Use of CT Angiography in Low-Risk Patients with Suspected ACS Appears to Safely Increase Discharge from Emergency Department to Home

DynaMed Weekly Update - Volume 7, Issue 17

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Patients with suspected acute coronary syndrome (ACS) are often admitted to the hospital after presentation at the emergency department (ED), but in most cases, their symptoms are eventually found to have non-cardiac causes. Various testing protocols to identify low-risk patients have attempted to decrease unnecessary hospital admissions. Multidetector computed tomography angiography (MDCTA) can be used to rule out significant coronary artery disease and may be able to rule out ACS in patients presenting with chest pain. A recent randomized trial of 1,392 low-risk patients with suspected ACS (mean age 49 years) evaluated whether use of MDCTA could safely increase the rate of patients discharged without hospital admission.

Patients with a Thrombolysis in Myocardial Infarction (TIMI) risk score 0-2 (0-7 scale), who had been determined by the treating physician to require either admission or objective testing to rule out ACS were randomized to MDCTA vs. standard care. Of 929 patients randomized to MDCTA, 767 had the scan, and 83% of those had a negative result defined as coronary artery stenosis < 50%.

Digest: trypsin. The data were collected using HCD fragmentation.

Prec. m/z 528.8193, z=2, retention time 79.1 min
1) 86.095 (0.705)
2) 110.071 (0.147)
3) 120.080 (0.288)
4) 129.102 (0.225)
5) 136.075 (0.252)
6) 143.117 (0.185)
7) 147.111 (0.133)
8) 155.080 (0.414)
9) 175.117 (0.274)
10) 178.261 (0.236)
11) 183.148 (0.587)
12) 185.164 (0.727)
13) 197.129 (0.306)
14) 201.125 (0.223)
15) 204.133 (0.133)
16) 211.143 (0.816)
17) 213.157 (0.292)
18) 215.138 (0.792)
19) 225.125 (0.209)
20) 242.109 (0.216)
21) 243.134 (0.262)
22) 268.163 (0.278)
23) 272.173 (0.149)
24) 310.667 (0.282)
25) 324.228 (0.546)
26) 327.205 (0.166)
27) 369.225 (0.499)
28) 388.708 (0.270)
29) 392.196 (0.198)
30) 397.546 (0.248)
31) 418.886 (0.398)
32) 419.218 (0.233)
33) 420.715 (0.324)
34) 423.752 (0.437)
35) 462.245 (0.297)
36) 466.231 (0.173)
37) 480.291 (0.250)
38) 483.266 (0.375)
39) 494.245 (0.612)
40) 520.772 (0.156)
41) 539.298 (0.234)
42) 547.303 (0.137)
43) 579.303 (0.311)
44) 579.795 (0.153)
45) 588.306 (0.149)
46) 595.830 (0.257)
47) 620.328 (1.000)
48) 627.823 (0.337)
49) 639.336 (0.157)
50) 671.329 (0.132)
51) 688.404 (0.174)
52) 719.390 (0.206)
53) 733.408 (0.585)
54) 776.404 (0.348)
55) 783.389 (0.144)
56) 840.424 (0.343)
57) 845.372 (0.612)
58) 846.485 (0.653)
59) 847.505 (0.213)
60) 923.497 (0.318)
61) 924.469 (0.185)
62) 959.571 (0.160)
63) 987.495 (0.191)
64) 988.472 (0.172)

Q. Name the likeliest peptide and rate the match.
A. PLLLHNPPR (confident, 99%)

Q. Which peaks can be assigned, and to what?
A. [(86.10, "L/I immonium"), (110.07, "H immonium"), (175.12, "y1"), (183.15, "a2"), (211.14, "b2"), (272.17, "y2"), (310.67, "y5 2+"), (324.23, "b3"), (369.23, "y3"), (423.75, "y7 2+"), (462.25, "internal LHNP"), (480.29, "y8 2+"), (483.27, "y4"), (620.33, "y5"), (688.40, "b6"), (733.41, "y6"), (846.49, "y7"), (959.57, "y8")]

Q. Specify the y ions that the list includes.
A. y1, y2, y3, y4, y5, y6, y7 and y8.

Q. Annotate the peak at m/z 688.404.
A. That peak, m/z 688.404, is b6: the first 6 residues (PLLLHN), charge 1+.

The rate of discharge from ED to home was 49.6% for MDCTA vs. 22.7% for standard care (p < 0.05, NNT 4), and MDCTA was associated with significantly shorter median hospital stay (18 hours vs. 24.8 hours, p < 0.001). At 30-day follow-up, no patients in either group had died, and there were no significant differences in rates of acute myocardial infarction, revascularization or invasive angiography (level 2 [mid-level] evidence) (N Engl J Med 2012 Apr 12;366(15):1393). It should emphasized that the lower rates of hospitalization demonstrated here were based on comparison to “usual care” and not to other methods for rapid evaluation, such as stress testing, in the Emergency Department.

For more information, see the Acute coronary syndrome topic in DynaMed.